Citrus Circuits is proud to release our code and whitepaper for our Scouting system, and code and CAD from many of the robots we’ve developed over the past two years. You can find all relevant files/documents here:
These resources are the product of 3 years worth of Citrus Circuits students, including our classes of 2020 and 2021. While many of those alumni are already well into their college/work careers, we remain indebted to their contributions to our program.
Feel free to drop any questions in this thread, myself or one of our team members will be happy to answer to the best of our ability.
I’m counting around 6 robots on the screen, that’s amazing. Thanks for the release!
From a logistic perspective: how do you even begin to organize building all of this? Is 1678 split up into separate groups per robot, is everyone working on everything, did you recad these “copy” robots, who would lead the building, how autonomous were the groups, etc.
Always hyped to see the Citrus CAD release, and this is a 6-in-1!
I know Citrus has done the upside-down belly pan several seasons now, including on many of these robots. Are there some general tips or “lessons learned” that you’ve incorporated in the latest designs? Thinking especially with the battery retention, attachment method of the bottom cover, and wire routing?
l see that you use swerve in your 2021 robot. And you use both open loop and closed loop to control you swerve drive. How you make a balance between these two loop? When do you use open loop and when do you use closed loop?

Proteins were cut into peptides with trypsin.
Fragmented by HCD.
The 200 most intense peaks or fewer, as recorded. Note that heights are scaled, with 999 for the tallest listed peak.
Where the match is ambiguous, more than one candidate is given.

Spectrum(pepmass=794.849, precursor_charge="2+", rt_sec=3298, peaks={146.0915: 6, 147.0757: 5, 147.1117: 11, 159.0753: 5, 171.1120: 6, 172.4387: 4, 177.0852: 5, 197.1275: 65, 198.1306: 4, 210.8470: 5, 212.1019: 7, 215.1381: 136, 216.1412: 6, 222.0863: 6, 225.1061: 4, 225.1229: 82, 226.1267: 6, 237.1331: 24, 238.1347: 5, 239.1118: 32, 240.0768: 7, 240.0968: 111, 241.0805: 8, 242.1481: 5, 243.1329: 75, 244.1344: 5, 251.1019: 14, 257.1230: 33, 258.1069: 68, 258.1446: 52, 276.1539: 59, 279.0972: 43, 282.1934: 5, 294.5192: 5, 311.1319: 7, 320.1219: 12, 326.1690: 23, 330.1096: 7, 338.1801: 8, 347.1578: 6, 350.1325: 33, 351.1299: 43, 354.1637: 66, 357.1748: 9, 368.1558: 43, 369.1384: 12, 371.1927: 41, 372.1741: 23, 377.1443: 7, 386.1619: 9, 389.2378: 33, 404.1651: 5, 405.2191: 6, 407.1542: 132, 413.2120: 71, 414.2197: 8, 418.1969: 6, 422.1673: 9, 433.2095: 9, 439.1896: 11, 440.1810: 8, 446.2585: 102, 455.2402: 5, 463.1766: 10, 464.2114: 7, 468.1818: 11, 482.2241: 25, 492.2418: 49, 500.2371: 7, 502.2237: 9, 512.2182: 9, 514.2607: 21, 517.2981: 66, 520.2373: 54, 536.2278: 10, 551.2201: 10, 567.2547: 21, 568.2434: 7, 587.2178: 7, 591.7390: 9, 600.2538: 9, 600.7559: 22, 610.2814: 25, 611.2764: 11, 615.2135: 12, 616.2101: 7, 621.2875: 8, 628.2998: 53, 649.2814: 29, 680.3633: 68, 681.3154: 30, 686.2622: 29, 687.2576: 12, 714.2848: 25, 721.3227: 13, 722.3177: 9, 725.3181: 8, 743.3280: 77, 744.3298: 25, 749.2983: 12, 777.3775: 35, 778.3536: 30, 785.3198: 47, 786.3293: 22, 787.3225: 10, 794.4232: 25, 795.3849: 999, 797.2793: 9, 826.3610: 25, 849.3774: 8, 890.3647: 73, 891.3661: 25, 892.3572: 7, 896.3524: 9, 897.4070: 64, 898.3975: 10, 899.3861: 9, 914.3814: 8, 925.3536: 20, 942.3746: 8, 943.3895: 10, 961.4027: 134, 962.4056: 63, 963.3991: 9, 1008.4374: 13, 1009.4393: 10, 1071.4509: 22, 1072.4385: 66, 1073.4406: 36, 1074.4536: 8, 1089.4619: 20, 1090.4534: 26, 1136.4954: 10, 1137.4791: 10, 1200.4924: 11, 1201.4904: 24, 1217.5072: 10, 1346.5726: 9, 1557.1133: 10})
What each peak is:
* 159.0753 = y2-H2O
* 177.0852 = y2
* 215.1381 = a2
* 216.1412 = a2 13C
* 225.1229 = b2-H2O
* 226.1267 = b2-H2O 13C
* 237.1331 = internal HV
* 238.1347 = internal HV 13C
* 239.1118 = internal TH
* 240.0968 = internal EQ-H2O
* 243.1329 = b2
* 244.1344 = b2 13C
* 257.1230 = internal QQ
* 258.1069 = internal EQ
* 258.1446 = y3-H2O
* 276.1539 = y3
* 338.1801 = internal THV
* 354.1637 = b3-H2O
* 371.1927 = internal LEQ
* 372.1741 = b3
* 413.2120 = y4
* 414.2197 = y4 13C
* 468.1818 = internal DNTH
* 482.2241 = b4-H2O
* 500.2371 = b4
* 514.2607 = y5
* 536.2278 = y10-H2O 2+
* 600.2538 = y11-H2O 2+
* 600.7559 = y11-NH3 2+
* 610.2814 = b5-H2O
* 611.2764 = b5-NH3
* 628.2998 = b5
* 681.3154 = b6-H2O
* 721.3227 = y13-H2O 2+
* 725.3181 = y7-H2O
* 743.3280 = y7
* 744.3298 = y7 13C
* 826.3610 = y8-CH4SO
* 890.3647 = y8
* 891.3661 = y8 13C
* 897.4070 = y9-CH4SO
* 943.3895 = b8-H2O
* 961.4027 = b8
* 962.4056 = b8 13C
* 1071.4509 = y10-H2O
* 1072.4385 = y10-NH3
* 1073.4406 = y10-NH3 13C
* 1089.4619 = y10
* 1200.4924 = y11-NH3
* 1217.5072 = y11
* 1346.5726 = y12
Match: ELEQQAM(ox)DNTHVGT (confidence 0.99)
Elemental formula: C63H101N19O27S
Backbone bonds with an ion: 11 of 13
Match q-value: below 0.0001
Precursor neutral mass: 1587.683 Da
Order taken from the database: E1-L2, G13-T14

l notice that you always use openloop as true . That means you always use open loop to control your robot ?
In your chezy champs 2021 , l guess that you use open loop the whole match. And from the 1:21, l can see that your robot will be pushed away easily. l guess that it maybe the consequence of using open loop? So , do you have any solution to this?
Any reply is appreciated! 1678 Citrus Circuits Behind the Glass 2021 Chezy Champs - YouTube
Thank you for releasing this information. I learned a lot, and had a lot of fun, looking through all of the CAD. I really appreciate your willingness to share your designs. After looking through the CAD for the 2020 and 2021 robots I had some questions:
Why did you switch to polycord for intake power transfer on the 2021 robot? Did you do anything special to prevent slipping?
How does the 2020 climber rotate upwards? I assume those 1x1 bars that pivot from the telescoping tube play some role, but cannot figure out what/how
How, and out of what material did you manufacture the wheel guards on the 2021 robot? Did they break during competition?
Were there issues caused by relying on the flanges of the bearings to resist side loads on the 2020 climber? if there were, did they cause the switch to bearings on all faces in 2021?
In 2020 you used a standard bellypan/electronics setup, but in 2021 the bellypan is on top of the frame and the electronics are mounted upside down. Do you have a preference for one setup, or is it decided based on the specific robot’s packaging?